Retrain the Brain: 3 Tips for Redirecting Office Distractions
Between today’s devices, apps and online tools, office workers are pretty set in terms of resources for getting a job done. Unfortunately, such digital support isn’t without its downers, including a hefty amount of data, numerous alerts, and other distractions that periodically steal the spotlight over the course of a work day.
Technology: first it giveth, and then it taketh away.
Retrain the Brain
Some like to refer to this near-perpetual derailment as multi-tasking, but when distractions get more attention than tasks at hand, what we’re effectively doing is reducing our capacity to sustain attention. And that’s a big problem.
Pulitzer Prize-winning writer Nicholas Carr, for example, admits that because of technology, he’s not thinking the way he used to think, and the deep reading that used to come naturally has become a struggle.
If you too are finding it tough to get a mental grip on things, even when all your gadgets are off, try these three tricks:
After your brain’s been trained to quickly jump from task to task, refocusing can be even more challenging than normal. In fact, Gloria Mark, a UC Irvine professor who studies digital distraction, says it can take some people up to twenty-three minutes to return to their task after being interrupted.
Since most of us can’t afford to take a twenty-three minute break from our main projects every time distraction calls, Srini Pillay, an assistant clinical professor of psychiatry at Harvard Medical School, suggests retraining your brain by visualizing a reset device and saying to yourself: “I need to press the reset button and get back on track.”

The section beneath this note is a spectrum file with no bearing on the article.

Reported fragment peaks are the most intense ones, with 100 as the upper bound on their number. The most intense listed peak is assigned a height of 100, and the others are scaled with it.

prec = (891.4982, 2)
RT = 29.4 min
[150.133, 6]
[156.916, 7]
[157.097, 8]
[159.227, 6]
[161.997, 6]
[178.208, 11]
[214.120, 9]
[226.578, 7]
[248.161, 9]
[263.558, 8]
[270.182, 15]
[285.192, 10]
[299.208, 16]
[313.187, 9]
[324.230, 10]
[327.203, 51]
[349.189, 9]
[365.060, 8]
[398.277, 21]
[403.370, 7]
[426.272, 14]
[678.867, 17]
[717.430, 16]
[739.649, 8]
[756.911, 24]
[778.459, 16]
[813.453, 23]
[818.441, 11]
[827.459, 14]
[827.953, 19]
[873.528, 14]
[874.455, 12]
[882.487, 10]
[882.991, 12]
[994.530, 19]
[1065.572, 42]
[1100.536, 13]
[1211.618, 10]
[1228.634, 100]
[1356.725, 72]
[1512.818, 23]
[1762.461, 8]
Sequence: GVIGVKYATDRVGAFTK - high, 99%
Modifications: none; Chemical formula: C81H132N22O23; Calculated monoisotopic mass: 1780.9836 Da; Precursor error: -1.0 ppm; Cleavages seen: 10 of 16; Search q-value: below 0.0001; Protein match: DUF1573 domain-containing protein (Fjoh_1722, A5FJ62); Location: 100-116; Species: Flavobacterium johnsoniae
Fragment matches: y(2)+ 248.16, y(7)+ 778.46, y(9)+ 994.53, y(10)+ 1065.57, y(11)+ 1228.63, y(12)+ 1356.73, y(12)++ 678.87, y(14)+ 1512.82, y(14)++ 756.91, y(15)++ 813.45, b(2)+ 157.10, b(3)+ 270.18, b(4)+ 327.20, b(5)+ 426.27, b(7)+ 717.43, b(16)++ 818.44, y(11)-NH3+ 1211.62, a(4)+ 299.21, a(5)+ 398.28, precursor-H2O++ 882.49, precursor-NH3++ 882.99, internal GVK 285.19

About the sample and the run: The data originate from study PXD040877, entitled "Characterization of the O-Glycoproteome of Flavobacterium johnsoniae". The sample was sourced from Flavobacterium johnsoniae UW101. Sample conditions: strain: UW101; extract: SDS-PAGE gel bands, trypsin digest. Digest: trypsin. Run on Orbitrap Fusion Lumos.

If imagining a reset button isn’t enough, try assigning the reset mentality to a specific activity. Stop and listen to music, take a short walk, or get up and get a drink of water. A small break such as this can “blow out all the tension and clutter in your mind, and that can restore your focus.”
Sometimes we’re so distracted that we don’t even notice we’ve lost focus. Take control of your behavior by starting the day with creating a task list, but don’t add more than five priority items. Too many things to check off can cause anxiety. Keep your list visible at all times, and set a phone alarm to go off every hour as a reminder to stay on track.
Further, we tend to be more vulnerable to distraction when we’re uncomfortable, so it’s important to plan “self-management activities” (like eating or going to the gym), says research psychologist Robert Epstein.
The truth of the matter is that distractions can be healthy for us, but only when we experience them in moderation. Schedule chunks of time throughout the day to check your e-mail, Facebook, Twitter, etc. and stick to it as much as you can.
“The brain benefits significantly from breaks,” explains Pillay. “You may even come back and feel more creative if you take your mind off its primary focus for a little while.”
It’s Common Sense, Guys!
Digital domination is still a fairly young phenomenon, attention is finite, and there are always exceptions to the rule. But as Michael Komie, a psychologist who teaches at the Chicago School of Professional Psychology puts it, “…multi-tasking while trying to solve a complex problem is a very bad strategy.”
How are you squashing your distraction woes? Tell us in the comments section below.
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